Photo by Robert Millard
Of the two composers named Strauss — unrelated, so far as anyone knows — who commanded the attention at downtown emporia in recent weeks, it was Richard who generated the louder noise and Johann Jr. who made the prettier music. Some of my colleagues seemed put out to discover something so trivial (their word, not mine) as one of Johann’s waltzes in the sacred precincts of a Philharmonic subscription concert. Others had the wisdom to apply adjectives like “silly” to the four-hour endurance challenge of Richard’s Die Frau ohne Schatten at Mrs. Chandler’s newly anointed opera house. I’m only happy that Mrs. Chandler wasn’t around for this ordeal — happy, and perhaps a little envious.
Guest conductor Franz Welser-Möst, Austrian by birth (not quite Vienna, but Linz — of the Linzer Torte — which is close enough), drew on a fine old Viennese tradition, honored by the likes of Furtwängler and Walter, by ending his Philharmonic program with Johann Jr. in three-four: Künstler-Leben, to be specific, with all the intros and repeats to bring the work out to respectable length. You could, if you wished, stir in your seat and grumble at the sacrilege of introducing such fluff into precincts where Beethoven has so recently reigned. You could also, if you preferred, tune in on this quite superb performance, drink in the elegance of the unique orchestration — first violins doubled by piccolo in the first theme, for one delight of many — and marvel at how this splendid young conductor managed to put across the peculiarity of the Viennese rubato, with that subtle holding-back on the second beat, in only a couple of days’ rehearsal.
I have not always been that taken with Welser-Möst’s conducting, and I found some of last week’s Philharmonic program — above all, the Schubert “Unfinished” and the collaboration with Radu Lupu on Mozart’s A-major Piano Concerto (K. 488) — a shade lacking in grace. His programming at his new post with the Cleveland Orchestra has been full of adventure and new music; I wonder why he came here with so old-fashioned a bill. Lupu’s performance of the Mozart, with its divinely melancholic slow movement, seemed offhand, as much audibly slouching as he actually appeared onstage. Alban Berg’s Three Pieces for Orchestra of 1913-14 instilled a little more life: great, thudding echoes of a young man’s agonies as a world closes down around him (and, thus, an interesting mirror of the awful Richard Strauss biz from the same years going on just up the street).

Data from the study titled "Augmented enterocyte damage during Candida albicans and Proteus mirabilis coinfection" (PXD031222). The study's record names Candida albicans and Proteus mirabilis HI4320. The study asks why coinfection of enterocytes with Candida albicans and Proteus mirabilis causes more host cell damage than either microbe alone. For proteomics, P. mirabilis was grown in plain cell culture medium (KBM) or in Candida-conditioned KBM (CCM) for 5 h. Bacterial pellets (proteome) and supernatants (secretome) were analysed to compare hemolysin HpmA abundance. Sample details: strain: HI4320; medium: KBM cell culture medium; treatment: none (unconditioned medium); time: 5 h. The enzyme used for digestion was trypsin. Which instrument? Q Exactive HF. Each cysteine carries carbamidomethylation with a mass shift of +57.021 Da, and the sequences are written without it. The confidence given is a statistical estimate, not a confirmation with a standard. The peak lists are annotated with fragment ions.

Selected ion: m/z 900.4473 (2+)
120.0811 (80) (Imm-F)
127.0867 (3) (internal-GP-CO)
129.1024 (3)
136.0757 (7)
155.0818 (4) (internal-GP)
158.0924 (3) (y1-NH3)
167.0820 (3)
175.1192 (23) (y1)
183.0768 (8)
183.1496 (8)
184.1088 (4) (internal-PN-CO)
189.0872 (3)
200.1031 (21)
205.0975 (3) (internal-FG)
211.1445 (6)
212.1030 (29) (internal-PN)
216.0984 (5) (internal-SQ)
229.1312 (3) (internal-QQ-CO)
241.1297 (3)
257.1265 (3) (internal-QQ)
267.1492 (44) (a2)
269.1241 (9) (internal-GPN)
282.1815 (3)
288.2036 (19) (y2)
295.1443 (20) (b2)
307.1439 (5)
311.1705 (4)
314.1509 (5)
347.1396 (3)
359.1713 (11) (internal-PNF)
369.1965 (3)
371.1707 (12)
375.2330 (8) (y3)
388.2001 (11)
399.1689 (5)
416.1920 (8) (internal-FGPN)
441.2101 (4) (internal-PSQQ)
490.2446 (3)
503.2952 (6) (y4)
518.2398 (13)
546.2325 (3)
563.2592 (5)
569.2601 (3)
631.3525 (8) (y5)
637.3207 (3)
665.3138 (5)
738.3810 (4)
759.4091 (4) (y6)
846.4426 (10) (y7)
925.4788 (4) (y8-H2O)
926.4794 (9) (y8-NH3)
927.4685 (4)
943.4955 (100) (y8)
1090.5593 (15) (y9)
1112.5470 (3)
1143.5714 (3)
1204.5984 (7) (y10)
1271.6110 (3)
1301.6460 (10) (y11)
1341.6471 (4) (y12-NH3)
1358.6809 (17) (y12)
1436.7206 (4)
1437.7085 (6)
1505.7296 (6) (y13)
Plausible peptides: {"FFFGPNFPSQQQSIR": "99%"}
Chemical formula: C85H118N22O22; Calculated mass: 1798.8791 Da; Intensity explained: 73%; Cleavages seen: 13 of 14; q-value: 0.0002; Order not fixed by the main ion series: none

Yet the waltz of Artists’ Life was the evening’s real event. It sent me scurrying back to my own collection — most of all to my videos of two New Year’s concerts at Vienna’s Musikverein conducted by Carlos Kleiber, and to an even older CD by his father, Erich. These performances are more than musical experiences; they are lessons in a subtle and (I would have thought) untranslatable language, beyond explanation by any system of supertitles yet invented. Yet the young Welser-Möst had our Philharmonic speaking it — no, singing it — remarkably well.
Richard Strauss’ Die Frau ohne Schatten bears some kind of contemporary relevance, I suppose; it accomplishes the feat of delivering messages of comfort and joy both to readers of Betty Friedan and to bombers of abortion clinics. It delivers the same message — married life is better with babies — in four hours that Mozart’s Papageno and Papagena deliver in four minutes. Hugo von Hofmannsthal’s overwrought outrage of a fairy tale accorded with literary tastes circa 1912; Richard Strauss, post-Elektra/Salome, easily commanded its musical equivalent. Today it serves the needs of painters with full pots of garish colors at their disposal, and designers with vast arrays of stage machinery to play with. Its most famous American production was as the showoff piece for the scenery-changing gadgetry at the new Metropolitan Opera House in 1966. Its one positive attribute at that time was the heavy cutting imposed on the score by its conductor, Karl Böhm, which the Los Angeles Opera preserved in the John Cox production first seen here in 1993 and now, restaged by Patrick Young, in its return. It runs through March 13.
By some distance, the current revival is the best production of the work I’ve seen or could imagine seeing, better by far than the Metropolitan Opera’s tinfoil spectacular (now replaced) or the austere video version from Salzburg (conducted by Georg Solti at such breakneck tempos that, uncut, it runs almost the same time as the cut version seen here). In 1993, Randall Behr was the hapless conductor of a cast of comparable mediocrity, so that my memories of the David Hockney stage designs survived mostly in black and white. Now, finally, I have them in full color — great globs of color, a huge 3-D impasto of exquisite bad taste exactly in tune with the music — thanks to the musical outlines of the performance itself. Kent Nagano’s surging, billowing orchestra lays siege to the senses with what may be the world’s first audible legal narcotic.
The cast — one and all — proves as worthily chosen as the 1993 aggregation was unworthy. Inga Nielsen is the Empress, smaller and brighter of voice than the usual Wagnerian soprano (Leonie Rysanek in the Böhm recording), and by that measure more sympathetic; Linda Watson as the shrewish Dyer’s Wife is, by the same token, further down the scale of humanness and thus more overpowering. Best of all is Wolfgang Brendel as Barak the Dyer, a truly memorable portrait. Never have I been tempted to urge upon my reading public so horrendous a musical baggage purely on the strength of performance values . . . well, hardly ever.